Current exhibits


Eddie LePage & Kris Nahrgang together in a new exhibit ……at the Gallery on the Lake July 26-August 15th

The Name Eddie Le Page is recognized and respected by fine art collectors throughout North America. His awe-inspiring images of people and wildlife have captured the hearts of many for more than 15 years.

Eddies talent transcends the traditional. Using meticulous detail and incomparable skill, he reaches that place where eye and hand meet canvas in natural beauty and grace. He is a self- taught artist whose work has been called a gift of soul.

Eddie was born and raised in Dundas Ontario. When he is not at his studio Eddie finds comfort and inspiring view out in the wilderness and on quiet country roads.

His acrylic paintings and limited edition prints are in many private, public and corporate collections around the world.

"In my paintings, I strive not only to portray the bond between people and nature, but also my love of a natural untamed land……"

This collection of new paintings shows the love and respect for the First Nations People and the nature that surrounds them. Eddie depicts the bond and connection that Aboriginal people have with the natural world.


Life often hands us lemons. We stub our toes; cars break down, our big presentations flop. Usually we manage to grin and bear it--maybe even make lemonade. But sometimes we're handed far worse things, such as serious illness or emotional crisis. At times like these, the old saying "Whatever doesn't kill you only makes you stronger" can sound callous and cruel.

Is there a way to turn our troubles into triumphs, or at least to find meaning in the experiences? Here is a person who found his answers through art. Realizing creativity could help heal--and even give joy.


In 1989, Kris Nahrgang was a talented auto-body repairman in Peterborough, Ont. But then his arms started going numb at night, and within a few months, his hands were curling up into painful, useless claws. Doctors diagnosed his condition as "occupational overuse syndrome." Sixteen years of welding and sanding had damaged the nerves and tendons in his hands, leaving him crippled--and no drug or physical therapy could help. They ordered Nahrgang to wear braces up to the elbows of both arms, and told him he could never work with his hands again.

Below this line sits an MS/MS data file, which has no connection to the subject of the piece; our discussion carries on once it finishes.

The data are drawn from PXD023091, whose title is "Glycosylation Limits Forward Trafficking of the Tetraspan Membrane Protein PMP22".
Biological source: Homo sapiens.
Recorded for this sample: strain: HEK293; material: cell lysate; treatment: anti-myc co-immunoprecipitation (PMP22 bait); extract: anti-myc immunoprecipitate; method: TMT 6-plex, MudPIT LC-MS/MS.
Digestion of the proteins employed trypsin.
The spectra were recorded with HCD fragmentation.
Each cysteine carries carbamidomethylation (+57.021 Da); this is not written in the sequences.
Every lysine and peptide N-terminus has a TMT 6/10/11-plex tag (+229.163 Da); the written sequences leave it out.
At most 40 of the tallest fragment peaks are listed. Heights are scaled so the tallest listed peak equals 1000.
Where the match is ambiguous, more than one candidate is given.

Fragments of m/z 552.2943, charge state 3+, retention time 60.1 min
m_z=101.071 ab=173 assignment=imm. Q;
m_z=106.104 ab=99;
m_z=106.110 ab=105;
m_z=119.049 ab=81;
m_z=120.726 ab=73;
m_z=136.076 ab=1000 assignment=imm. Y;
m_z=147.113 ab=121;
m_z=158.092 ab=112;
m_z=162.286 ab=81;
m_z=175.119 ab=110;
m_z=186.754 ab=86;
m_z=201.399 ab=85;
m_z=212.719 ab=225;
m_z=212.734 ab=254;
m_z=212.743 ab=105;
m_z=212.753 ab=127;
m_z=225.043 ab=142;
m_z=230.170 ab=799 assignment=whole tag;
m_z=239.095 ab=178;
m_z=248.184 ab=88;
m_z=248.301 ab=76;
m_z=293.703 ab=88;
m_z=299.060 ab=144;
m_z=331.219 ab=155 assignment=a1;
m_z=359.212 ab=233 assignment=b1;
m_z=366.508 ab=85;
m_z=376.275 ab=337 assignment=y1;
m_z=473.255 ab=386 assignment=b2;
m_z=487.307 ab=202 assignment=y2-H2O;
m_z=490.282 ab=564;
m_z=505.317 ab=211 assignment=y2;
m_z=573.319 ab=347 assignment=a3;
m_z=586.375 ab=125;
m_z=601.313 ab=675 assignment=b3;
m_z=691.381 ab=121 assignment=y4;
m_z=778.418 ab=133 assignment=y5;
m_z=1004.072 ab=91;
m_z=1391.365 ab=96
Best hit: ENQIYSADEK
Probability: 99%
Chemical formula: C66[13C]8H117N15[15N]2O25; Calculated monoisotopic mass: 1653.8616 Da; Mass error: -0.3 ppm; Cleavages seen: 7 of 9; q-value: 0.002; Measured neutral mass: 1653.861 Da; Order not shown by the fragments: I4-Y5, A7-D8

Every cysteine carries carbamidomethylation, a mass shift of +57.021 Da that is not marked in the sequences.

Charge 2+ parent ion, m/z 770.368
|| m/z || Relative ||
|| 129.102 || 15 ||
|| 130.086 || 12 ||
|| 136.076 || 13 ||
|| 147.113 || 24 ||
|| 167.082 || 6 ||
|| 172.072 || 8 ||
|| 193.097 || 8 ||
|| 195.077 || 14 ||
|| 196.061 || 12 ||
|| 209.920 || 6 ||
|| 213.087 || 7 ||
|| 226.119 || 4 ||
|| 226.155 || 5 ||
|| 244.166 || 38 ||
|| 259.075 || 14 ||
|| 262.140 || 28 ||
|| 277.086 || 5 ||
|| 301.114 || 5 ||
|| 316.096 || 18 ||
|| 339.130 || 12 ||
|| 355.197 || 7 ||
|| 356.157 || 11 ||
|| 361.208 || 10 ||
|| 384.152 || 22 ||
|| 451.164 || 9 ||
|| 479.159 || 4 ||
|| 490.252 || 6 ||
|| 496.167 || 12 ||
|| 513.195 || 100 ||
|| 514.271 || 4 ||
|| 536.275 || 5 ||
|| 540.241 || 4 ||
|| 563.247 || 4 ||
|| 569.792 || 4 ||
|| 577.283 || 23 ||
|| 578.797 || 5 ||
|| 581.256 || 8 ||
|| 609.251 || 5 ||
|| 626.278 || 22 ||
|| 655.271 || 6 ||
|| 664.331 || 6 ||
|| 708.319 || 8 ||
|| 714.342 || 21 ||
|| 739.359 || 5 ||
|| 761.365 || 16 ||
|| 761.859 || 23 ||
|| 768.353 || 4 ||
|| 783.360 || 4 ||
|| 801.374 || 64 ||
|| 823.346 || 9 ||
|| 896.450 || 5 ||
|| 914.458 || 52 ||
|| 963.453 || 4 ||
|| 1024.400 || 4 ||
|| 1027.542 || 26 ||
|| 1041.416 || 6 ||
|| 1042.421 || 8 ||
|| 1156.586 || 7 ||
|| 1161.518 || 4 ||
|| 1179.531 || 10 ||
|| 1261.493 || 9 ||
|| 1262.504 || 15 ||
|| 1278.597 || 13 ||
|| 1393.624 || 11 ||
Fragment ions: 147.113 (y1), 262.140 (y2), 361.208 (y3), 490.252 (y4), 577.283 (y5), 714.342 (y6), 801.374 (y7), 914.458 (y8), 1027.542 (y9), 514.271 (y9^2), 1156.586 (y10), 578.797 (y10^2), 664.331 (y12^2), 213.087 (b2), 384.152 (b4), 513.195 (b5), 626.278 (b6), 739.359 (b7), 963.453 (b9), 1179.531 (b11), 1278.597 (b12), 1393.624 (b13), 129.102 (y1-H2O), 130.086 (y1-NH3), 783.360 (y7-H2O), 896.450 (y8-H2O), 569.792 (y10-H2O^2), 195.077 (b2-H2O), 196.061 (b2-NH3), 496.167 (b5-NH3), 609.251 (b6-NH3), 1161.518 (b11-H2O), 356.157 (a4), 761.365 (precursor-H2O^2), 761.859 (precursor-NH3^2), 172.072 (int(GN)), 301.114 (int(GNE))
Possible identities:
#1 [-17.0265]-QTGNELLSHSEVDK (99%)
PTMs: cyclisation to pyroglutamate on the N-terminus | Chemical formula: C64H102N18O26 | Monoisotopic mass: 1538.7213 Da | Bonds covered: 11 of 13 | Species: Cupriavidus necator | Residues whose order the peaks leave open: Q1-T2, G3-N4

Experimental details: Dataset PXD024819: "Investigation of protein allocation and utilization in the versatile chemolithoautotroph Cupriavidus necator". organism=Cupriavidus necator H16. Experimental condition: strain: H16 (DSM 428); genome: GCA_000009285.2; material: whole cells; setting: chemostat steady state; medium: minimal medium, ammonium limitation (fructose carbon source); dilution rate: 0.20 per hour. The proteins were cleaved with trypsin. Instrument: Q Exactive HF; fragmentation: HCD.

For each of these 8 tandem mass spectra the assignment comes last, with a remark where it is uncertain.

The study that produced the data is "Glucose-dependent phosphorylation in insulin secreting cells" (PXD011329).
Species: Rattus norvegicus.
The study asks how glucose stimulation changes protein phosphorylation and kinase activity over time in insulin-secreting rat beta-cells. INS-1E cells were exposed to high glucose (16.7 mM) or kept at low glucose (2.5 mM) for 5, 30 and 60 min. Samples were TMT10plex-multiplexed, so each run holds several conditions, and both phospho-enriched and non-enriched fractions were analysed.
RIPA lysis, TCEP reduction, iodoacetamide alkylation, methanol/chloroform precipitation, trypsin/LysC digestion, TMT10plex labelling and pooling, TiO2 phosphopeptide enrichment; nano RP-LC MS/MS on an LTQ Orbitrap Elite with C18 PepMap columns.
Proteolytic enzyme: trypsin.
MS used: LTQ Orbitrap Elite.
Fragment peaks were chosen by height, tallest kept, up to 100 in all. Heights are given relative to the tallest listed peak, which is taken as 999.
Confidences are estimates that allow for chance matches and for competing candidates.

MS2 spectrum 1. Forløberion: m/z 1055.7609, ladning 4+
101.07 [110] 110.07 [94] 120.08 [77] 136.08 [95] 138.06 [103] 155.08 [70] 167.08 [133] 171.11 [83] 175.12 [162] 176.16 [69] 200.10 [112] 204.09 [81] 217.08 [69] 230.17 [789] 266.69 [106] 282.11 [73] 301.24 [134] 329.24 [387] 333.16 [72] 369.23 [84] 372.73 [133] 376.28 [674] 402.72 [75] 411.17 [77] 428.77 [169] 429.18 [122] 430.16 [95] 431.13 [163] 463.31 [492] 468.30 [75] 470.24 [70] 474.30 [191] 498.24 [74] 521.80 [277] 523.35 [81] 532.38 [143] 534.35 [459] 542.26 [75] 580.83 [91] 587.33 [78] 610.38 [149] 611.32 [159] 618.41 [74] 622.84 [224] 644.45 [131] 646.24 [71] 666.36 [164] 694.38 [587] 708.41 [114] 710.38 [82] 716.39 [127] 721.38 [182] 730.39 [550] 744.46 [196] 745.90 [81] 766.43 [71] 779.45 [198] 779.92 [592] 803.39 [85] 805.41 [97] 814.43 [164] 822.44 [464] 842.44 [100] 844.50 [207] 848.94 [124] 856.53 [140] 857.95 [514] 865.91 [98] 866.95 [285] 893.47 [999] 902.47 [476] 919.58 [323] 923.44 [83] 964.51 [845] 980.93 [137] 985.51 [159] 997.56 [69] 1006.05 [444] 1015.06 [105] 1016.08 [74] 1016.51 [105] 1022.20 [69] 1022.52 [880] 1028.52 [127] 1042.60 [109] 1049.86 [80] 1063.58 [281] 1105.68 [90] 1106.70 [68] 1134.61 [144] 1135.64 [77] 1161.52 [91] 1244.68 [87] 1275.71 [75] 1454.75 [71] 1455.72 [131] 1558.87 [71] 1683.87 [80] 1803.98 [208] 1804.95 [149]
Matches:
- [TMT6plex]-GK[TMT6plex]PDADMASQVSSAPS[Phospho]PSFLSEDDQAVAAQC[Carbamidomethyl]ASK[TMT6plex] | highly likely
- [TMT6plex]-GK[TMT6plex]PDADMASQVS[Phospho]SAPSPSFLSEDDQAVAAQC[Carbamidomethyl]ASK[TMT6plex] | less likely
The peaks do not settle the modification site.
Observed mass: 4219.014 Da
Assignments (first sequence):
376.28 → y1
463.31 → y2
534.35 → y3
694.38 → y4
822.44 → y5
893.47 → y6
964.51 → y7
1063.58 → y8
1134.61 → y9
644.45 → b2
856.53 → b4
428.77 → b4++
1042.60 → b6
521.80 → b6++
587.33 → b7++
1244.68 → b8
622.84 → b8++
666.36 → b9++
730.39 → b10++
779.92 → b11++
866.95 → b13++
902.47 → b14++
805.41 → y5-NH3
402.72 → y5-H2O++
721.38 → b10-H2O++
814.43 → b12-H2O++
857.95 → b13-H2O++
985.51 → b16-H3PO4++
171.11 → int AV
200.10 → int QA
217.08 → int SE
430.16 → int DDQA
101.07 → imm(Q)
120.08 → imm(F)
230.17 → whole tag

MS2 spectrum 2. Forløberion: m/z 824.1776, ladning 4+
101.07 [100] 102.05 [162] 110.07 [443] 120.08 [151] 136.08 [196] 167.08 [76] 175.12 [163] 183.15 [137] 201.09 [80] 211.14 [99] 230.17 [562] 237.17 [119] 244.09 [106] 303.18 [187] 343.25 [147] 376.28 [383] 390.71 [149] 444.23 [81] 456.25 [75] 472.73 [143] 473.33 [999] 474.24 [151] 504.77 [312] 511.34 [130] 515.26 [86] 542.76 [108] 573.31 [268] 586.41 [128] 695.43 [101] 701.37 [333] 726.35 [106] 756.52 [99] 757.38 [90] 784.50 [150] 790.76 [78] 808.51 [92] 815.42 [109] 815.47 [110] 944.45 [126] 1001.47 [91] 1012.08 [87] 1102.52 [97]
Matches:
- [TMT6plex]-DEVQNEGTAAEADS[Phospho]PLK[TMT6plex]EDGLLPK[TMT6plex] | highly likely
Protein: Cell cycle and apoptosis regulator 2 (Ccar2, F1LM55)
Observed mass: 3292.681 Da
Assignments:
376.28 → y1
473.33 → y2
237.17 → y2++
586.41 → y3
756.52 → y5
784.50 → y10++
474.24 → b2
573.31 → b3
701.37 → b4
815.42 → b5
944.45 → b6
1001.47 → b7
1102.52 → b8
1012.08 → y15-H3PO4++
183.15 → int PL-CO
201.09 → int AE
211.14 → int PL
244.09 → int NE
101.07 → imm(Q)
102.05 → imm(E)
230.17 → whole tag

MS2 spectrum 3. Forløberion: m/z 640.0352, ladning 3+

With three young daughters to support, Nahrgang decided to retrain to be a social worker, but he didn't give up on his hands. He shoved a chisel down an arm brace, taped it into place, and awkwardly did some wood carvings based on themes from his Ojibwa ancestry. Then he showed them to Norman Knott, a well-known sculptor and painter who lived on the nearby Curve Lake reserve. "Norm told me my work was too intricate for wood and said I should be working in soapstone," Nahrgang recalls.

One of his first stone sculptures was a small wolf's head, which a local gas-station employee snapped up for $10. Nahrgang used the money to buy milk and bread, then thought, Maybe I've got something here. He set up shop in a back bedroom and kept carving. Today, his sculptures can be found among the collections of people all around the world, including George H.W. Bush, Nelson Mandela, Prince Andrew, Bill Cosby and Justin Trudeau.

Nahrgang never did get a job in social work. For years, he has earned a modest income from his art, and his flexible schedule has allowed him to fulfill his (unpaid)duties as the elected Chief of Kawartha Nishnawbe First Nation. Sculpting also helped him to discover another part of himself. "My art has taken me into a world I'd never known," he says. "Sometimes when I'm carving, I go so deep inside that I don't remember anything. my hands do things I can hardly believe."

In 1999 Nahrgang's life changed again. While scuba diving off his dock, he discovered a muddy round object at the bottom of the lake. Experts identified it as a 1,400-year-old clay cooking pot--physically proof that indigenous people had lived in the area for generations. The discovery led Nahrgang to study archaeology, and in 2005 he became one of only a handful of First Nations licensed archaeologists in Canada.

Now 52, Nahrgang still suffers form chronic pain, and his hands curl up at night. But, he says, "If I would lose one of my arms tomorrow, I would still carve. I would not be the person I am today if I hadn't found this gift."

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